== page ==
The identity of Jack the Ripper?




Jack the Ripper, one of East London's most infamous criminals depicted on the wall of the same streets he once stalked.

Jack the Ripper, one of East London’s most infamous criminals depicted on the wall of the same streets he once stalked. 

Imagine you’ve secretly had the urge to try something criminal for as long as you can remember, but never dared act. Because to do so would be dangerous. Would be alien in respectable society. How would that be?

To most it would remain a fantasy. As people mature life takes over and unfulfilled desires take a backseat to more pressing, often domestic matters.

But things that have changed once can change again. Sometimes no matter how hard we supress them, urges return.

Responsible adults learn to avoid situations with the potential for trouble. Devote their energies to work and family instead. To succeeding in life. But what if, despite your best efforts, things never quite worked out? Your job was soul destroying. Drink made you violent, and your wife and children didn’t get you.

In the Victorian East End the lucky ones could hope for thirty years in a menial job. Something that meant their clothing was never quite free of grime, dust or bloodstains if they were a slaughter man.

If one’s efforts in life go largely unrewarded, resentment can set in. Many seek a scapegoat at this point. Or look for comfort in the bottom of a glass. Of course in the 21st Century we have a basic understanding of psychology. We know that those caught up in such scenarios are likely to grow maudlin, violent even. This was less well understood in the old East End.

Nor was the fact that mundane repetition can keep a lid on emotional instability. In 1888 only months before the death of Polly Nichols East End resident Charles Lechmere suffered. In a time when counselling was unheard of, he was suddenly on his own. Charles Lechmere was now in his early forties.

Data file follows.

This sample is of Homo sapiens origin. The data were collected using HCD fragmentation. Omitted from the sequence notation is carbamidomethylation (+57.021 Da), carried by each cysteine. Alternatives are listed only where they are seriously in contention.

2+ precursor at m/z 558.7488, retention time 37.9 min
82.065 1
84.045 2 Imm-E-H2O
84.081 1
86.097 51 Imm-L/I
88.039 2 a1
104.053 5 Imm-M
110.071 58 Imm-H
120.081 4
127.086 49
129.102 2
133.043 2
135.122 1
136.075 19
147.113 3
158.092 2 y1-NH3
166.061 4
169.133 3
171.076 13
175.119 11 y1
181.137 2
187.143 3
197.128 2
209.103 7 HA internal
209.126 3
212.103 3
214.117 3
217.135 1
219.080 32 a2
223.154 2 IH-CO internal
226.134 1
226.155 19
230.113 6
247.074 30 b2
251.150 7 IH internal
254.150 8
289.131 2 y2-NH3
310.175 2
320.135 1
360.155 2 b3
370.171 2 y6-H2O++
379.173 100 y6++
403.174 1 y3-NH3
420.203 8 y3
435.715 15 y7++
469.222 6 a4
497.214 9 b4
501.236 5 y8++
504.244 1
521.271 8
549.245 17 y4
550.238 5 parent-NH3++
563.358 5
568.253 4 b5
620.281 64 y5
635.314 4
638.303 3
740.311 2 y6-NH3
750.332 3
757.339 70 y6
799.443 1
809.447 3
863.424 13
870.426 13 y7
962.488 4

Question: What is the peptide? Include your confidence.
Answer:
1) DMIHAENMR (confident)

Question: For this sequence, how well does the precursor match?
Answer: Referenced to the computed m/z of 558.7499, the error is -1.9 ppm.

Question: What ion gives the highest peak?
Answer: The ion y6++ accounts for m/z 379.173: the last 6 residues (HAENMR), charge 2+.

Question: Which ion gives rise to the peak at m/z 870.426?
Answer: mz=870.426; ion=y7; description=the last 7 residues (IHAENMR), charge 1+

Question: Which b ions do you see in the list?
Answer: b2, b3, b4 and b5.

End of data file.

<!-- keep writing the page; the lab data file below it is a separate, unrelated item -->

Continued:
At best he’d managed decades with a precarious grip on one of the very bottom rungs of existence. That collapsed. He would have needed a new reason to continue trudging along.

Yet simultaneously, for the first time in his adult life he had nobody else to consider. At long last he could finally please himself.

Even if his desire was an offence punished by hanging, he was now free to explore it. Would the fear of the consequences be enough to resist those deepest, darkest wildest urges? I suppose it depends how much he felt he’d left to lose.

Let’s keep in mind that the chances of capture were pretty low. Criminals weigh up such things in percentages. Suppose the chances of capture were about 20%. That’s pretty good odds. For a chance to put into practise something he’d dreamed about for years.

Imagine he can hear a little voice mocking him. Reminding him middle age is knocking hard on the door. Reminding him that he’ll soon be too old. Murder is a young man’s game. Deep down he knows if it’s ever going to happen, it has to be now.

Polly Nichols was murdered on the 31st August 1888. In the weeks leading up to that date she’d not really been living anywhere. She’d been dividing her sleeping arrangements between doss houses in Thrawl Street and Flower and Dean Street. Two parts of a four street, filthy, crime infested strip of Spitalfields.

Meanwhile Lechmere’s mundane life of twenty years had begun to unravel radically. Changes were forced on him. He became a helpless bystander. Had to endure a barrage of situations not of his choosing. It would have been enough to leave anyone bitter and angry.

First his living arrangements altered. He ceased to be welcome in the home he shared with his wife and 8 children. Then the family fractured further as one daughter, his second eldest, fled the nest. She went to stay with her grandmother.